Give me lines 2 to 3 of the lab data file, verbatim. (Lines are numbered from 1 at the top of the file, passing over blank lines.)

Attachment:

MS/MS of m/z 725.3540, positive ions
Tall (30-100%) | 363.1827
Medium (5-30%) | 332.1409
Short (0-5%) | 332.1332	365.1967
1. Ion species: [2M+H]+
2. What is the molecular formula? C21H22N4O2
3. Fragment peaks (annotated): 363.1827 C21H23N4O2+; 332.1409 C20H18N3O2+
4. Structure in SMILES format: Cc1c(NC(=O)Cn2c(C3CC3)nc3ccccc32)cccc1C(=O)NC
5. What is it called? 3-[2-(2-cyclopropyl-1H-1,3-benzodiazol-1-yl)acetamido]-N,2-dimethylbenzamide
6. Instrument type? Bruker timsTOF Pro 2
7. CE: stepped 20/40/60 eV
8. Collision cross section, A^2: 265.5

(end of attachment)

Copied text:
Tall (30-100%) | 363.1827
Medium (5-30%) | 332.1409